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On the Look Out for Future Fulbright Scholars

Cal State Fullerton Has Seen Its Share of Students and Faculty Receiving the Honor

April 1, 2008
by Pamela McLaren

Jochen Burgtorf, associate professor of history and Fulbright Scholar student adviser, calls the Fulbright Scholars Program “One of the most prestigious study-abroad programs.

“It’s truly international, offering study opportunities in a vast array of countries.”

Sponsored by the State Department, the Fulbright Program offers opportunities for recent graduates, postgraduate candidates, developing professionals and artists to conduct career-launching study and research abroad. Faculty members can study and lecture under the traditional program or in three other programs: senior specialists, distinguished chairs and the international education administrators program.

Cal State Fullerton has had its fair share of both faculty members and students who have been named to this select group.

Christine Brackett, who completed her master of public health degree in 2007 spent 10-months in Rwanda working to find ways to help Rwandans keep their infants alive and healthy. A year earlier, Andrea C. Cano, who completed her master’s degree in education, taught English at a university in Chile.

In 2004, Sylvie Widjaja traveled to Singapore, where she examined that country’s role and its relationship with the United States in the war on terrorism, while graduate student Trangdai Tranguyen was at Stockholm University studying the Vietnamese immigrant community in Sweden.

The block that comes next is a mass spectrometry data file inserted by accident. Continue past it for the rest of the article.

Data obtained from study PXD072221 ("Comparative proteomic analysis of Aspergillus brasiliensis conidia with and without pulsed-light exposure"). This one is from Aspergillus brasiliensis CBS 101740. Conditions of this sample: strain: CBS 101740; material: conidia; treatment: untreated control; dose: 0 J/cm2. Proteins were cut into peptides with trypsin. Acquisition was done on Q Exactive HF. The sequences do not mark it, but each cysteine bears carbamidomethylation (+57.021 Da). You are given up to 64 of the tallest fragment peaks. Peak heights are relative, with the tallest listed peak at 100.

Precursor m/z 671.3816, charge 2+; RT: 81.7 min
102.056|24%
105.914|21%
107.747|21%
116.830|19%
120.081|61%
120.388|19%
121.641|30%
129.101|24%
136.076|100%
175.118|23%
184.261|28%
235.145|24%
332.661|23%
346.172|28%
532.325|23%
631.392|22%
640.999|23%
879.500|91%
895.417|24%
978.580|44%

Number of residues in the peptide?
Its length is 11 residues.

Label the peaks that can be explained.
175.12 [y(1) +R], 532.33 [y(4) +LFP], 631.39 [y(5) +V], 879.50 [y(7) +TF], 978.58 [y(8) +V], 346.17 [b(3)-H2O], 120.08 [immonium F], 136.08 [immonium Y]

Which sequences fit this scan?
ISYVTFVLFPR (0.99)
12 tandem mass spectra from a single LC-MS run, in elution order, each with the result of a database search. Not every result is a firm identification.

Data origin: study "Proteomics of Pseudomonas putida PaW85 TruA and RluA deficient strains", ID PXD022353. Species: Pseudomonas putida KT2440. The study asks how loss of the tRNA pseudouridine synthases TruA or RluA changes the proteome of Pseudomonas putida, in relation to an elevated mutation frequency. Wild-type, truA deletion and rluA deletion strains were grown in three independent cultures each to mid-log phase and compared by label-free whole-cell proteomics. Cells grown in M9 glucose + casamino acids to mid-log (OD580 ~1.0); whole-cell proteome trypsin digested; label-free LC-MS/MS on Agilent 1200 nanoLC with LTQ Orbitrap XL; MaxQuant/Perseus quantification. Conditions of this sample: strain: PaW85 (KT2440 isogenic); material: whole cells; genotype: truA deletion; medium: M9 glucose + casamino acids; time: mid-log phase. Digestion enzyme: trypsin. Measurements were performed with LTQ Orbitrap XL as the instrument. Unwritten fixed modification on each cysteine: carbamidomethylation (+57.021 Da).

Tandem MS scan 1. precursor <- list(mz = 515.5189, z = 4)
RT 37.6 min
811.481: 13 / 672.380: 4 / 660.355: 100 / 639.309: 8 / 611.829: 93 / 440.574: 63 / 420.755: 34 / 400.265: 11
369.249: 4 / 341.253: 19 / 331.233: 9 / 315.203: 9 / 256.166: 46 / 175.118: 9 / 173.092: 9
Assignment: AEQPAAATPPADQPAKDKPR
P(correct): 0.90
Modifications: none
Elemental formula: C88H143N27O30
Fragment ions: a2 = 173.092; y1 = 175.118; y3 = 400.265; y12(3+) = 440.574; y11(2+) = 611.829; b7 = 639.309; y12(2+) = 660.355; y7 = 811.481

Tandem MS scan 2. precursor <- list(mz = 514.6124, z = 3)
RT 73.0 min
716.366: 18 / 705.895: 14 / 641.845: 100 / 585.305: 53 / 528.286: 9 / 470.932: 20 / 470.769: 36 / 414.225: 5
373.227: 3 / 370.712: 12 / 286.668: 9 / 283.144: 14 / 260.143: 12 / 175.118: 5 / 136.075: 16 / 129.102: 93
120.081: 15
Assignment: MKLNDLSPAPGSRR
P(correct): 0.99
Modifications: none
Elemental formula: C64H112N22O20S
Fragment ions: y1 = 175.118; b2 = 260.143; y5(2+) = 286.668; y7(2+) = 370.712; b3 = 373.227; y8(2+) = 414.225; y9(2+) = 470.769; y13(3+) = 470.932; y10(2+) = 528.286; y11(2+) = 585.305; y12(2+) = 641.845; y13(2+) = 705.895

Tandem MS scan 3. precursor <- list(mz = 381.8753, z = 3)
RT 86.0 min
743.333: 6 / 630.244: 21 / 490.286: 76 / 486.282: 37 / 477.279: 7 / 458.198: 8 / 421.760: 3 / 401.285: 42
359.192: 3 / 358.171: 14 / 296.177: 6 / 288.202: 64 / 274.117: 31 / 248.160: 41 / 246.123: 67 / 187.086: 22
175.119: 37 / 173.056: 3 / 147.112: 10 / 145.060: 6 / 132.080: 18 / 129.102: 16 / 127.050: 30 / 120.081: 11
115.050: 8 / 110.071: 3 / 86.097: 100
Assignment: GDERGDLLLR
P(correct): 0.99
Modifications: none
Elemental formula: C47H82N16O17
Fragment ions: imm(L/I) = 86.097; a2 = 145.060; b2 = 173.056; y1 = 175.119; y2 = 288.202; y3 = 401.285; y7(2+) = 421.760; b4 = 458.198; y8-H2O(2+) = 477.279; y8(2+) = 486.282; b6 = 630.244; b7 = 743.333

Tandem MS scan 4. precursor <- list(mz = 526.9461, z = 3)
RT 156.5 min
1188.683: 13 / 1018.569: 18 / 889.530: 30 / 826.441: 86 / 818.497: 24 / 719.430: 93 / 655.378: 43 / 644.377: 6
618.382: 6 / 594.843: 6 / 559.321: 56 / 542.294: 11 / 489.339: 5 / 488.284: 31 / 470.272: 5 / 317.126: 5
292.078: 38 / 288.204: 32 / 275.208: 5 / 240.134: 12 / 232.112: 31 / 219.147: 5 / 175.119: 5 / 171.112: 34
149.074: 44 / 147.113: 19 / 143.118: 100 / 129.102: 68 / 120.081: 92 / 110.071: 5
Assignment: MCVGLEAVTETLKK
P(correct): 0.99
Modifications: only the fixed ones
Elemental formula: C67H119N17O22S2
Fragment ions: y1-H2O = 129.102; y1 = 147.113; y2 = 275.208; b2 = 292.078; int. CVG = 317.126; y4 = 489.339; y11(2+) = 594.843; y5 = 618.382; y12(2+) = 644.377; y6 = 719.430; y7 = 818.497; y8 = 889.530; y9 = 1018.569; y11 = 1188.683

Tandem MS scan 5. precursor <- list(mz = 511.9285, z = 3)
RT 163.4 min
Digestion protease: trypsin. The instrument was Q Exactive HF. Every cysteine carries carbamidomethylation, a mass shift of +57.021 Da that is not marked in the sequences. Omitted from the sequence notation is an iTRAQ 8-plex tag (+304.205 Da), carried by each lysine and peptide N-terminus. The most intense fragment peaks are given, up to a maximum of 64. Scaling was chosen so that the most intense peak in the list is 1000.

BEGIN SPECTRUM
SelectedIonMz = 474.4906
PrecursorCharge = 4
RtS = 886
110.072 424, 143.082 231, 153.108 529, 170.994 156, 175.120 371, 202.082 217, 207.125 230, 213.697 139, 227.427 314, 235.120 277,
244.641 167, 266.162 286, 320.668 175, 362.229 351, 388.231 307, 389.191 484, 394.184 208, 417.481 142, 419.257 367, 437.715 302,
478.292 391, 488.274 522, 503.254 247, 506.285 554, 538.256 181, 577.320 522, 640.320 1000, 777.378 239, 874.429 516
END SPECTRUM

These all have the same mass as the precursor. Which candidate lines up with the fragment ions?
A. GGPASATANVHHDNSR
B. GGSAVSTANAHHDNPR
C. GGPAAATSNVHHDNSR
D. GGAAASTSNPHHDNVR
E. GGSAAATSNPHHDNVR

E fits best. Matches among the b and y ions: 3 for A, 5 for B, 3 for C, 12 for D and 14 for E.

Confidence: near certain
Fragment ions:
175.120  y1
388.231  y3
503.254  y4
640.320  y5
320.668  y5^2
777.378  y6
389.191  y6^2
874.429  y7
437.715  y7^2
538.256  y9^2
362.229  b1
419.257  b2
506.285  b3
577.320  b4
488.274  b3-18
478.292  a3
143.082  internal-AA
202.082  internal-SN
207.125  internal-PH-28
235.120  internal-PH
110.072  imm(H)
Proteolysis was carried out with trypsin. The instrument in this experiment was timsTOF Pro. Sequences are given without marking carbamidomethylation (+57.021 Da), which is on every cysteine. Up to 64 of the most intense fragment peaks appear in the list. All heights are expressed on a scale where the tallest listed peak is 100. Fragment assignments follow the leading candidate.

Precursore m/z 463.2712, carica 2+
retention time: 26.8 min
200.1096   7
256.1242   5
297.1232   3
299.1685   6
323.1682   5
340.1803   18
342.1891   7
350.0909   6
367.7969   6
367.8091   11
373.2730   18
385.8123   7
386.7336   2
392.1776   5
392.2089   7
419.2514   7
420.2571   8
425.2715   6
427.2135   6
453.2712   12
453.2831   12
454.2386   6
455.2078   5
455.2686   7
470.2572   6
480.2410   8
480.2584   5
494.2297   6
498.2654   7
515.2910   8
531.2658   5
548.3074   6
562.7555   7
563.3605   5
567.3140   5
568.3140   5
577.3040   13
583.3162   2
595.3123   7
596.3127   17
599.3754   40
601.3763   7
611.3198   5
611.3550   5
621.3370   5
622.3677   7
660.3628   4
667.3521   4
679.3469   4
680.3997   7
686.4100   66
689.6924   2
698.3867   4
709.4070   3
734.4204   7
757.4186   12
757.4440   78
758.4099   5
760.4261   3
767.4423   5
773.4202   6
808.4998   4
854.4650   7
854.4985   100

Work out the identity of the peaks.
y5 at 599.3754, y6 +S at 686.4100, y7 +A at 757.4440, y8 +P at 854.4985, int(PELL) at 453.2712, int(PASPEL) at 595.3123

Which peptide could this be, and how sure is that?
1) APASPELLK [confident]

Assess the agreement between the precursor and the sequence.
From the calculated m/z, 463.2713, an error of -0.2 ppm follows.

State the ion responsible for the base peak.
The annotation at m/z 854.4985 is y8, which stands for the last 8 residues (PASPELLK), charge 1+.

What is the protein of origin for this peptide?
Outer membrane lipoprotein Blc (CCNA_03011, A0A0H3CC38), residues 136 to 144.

Faculty Fulbright Scholars have been equally diverse.

Last year, Denise Stanley, associate professor of economics, conducted research and taught in Honduras, and political science professor Yuan Ting spent a semester at South China University of Technology; Tony Fellow, chair and professor of communications, served as lecturer and Vercelli Chair at the University of Piemonte in Milan in 2006; in 2005, Stan Breckenridge, lecturer in Afro-ethnic studies, shared his expertise in African American musicology with students at Marie Curie Sklodowska University in southeast Poland during the fall semester and Irena Praitis, associate professor of English, comparative literature and linguistics, spent the spring semester in Lithuana, teaching American literature to students at Vilnius Pedagogical University; Michael Steiner, professor of American studies — and a two-time Fulbright scholar — traveled to Poland in 2003; and the late Donald Castro, adviser to President Milton A. Gordon worked at Vietnam’s Ministry of Education and Training and lectured at several universities that same year.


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